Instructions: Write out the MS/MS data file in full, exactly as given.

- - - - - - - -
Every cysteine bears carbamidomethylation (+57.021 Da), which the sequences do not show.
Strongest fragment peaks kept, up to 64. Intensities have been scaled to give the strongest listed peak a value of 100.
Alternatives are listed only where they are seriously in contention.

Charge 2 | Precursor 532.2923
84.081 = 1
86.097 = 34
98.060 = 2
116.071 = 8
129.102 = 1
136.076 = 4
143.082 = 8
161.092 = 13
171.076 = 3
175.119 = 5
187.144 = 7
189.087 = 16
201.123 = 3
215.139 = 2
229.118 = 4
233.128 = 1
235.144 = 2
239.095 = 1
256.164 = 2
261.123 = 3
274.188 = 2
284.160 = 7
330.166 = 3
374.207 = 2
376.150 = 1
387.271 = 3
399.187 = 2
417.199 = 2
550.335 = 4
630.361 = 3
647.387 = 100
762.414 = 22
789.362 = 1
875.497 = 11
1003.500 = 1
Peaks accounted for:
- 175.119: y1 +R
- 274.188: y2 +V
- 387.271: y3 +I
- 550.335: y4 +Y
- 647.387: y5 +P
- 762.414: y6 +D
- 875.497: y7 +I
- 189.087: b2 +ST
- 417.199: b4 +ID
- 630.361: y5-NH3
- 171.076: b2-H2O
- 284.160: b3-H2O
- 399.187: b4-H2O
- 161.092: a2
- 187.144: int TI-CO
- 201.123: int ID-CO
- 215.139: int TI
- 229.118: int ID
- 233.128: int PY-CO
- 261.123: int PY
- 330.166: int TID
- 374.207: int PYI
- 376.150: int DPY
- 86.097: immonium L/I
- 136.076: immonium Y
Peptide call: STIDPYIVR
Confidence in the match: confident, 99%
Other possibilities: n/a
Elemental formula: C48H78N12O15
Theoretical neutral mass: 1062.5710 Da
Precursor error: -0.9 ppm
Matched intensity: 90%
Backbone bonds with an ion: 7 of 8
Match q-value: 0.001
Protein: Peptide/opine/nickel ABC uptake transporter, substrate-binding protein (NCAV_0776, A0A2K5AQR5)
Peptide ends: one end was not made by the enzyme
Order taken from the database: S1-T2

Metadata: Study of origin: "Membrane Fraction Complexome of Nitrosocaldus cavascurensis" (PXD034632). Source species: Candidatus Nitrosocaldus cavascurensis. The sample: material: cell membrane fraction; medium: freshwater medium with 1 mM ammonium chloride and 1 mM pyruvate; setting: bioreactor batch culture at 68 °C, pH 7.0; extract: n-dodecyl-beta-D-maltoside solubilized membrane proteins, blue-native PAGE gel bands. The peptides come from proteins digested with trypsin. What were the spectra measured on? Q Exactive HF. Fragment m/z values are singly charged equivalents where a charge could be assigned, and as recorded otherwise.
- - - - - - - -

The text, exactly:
Every cysteine bears carbamidomethylation (+57.021 Da), which the sequences do not show.
Strongest fragment peaks kept, up to 64. Intensities have been scaled to give the strongest listed peak a value of 100.
Alternatives are listed only where they are seriously in contention.

Charge 2 | Precursor 532.2923
84.081 = 1
86.097 = 34
98.060 = 2
116.071 = 8
129.102 = 1
136.076 = 4
143.082 = 8
161.092 = 13
171.076 = 3
175.119 = 5
187.144 = 7
189.087 = 16
201.123 = 3
215.139 = 2
229.118 = 4
233.128 = 1
235.144 = 2
239.095 = 1
256.164 = 2
261.123 = 3
274.188 = 2
284.160 = 7
330.166 = 3
374.207 = 2
376.150 = 1
387.271 = 3
399.187 = 2
417.199 = 2
550.335 = 4
630.361 = 3
647.387 = 100
762.414 = 22
789.362 = 1
875.497 = 11
1003.500 = 1
Peaks accounted for:
- 175.119: y1 +R
- 274.188: y2 +V
- 387.271: y3 +I
- 550.335: y4 +Y
- 647.387: y5 +P
- 762.414: y6 +D
- 875.497: y7 +I
- 189.087: b2 +ST
- 417.199: b4 +ID
- 630.361: y5-NH3
- 171.076: b2-H2O
- 284.160: b3-H2O
- 399.187: b4-H2O
- 161.092: a2
- 187.144: int TI-CO
- 201.123: int ID-CO
- 215.139: int TI
- 229.118: int ID
- 233.128: int PY-CO
- 261.123: int PY
- 330.166: int TID
- 374.207: int PYI
- 376.150: int DPY
- 86.097: immonium L/I
- 136.076: immonium Y
Peptide call: STIDPYIVR
Confidence in the match: confident, 99%
Other possibilities: n/a
Elemental formula: C48H78N12O15
Theoretical neutral mass: 1062.5710 Da
Precursor error: -0.9 ppm
Matched intensity: 90%
Backbone bonds with an ion: 7 of 8
Match q-value: 0.001
Protein: Peptide/opine/nickel ABC uptake transporter, substrate-binding protein (NCAV_0776, A0A2K5AQR5)
Peptide ends: one end was not made by the enzyme
Order taken from the database: S1-T2

Metadata: Study of origin: "Membrane Fraction Complexome of Nitrosocaldus cavascurensis" (PXD034632). Source species: Candidatus Nitrosocaldus cavascurensis. The sample: material: cell membrane fraction; medium: freshwater medium with 1 mM ammonium chloride and 1 mM pyruvate; setting: bioreactor batch culture at 68 °C, pH 7.0; extract: n-dodecyl-beta-D-maltoside solubilized membrane proteins, blue-native PAGE gel bands. The peptides come from proteins digested with trypsin. What were the spectra measured on? Q Exactive HF. Fragment m/z values are singly charged equivalents where a charge could be assigned, and as recorded otherwise.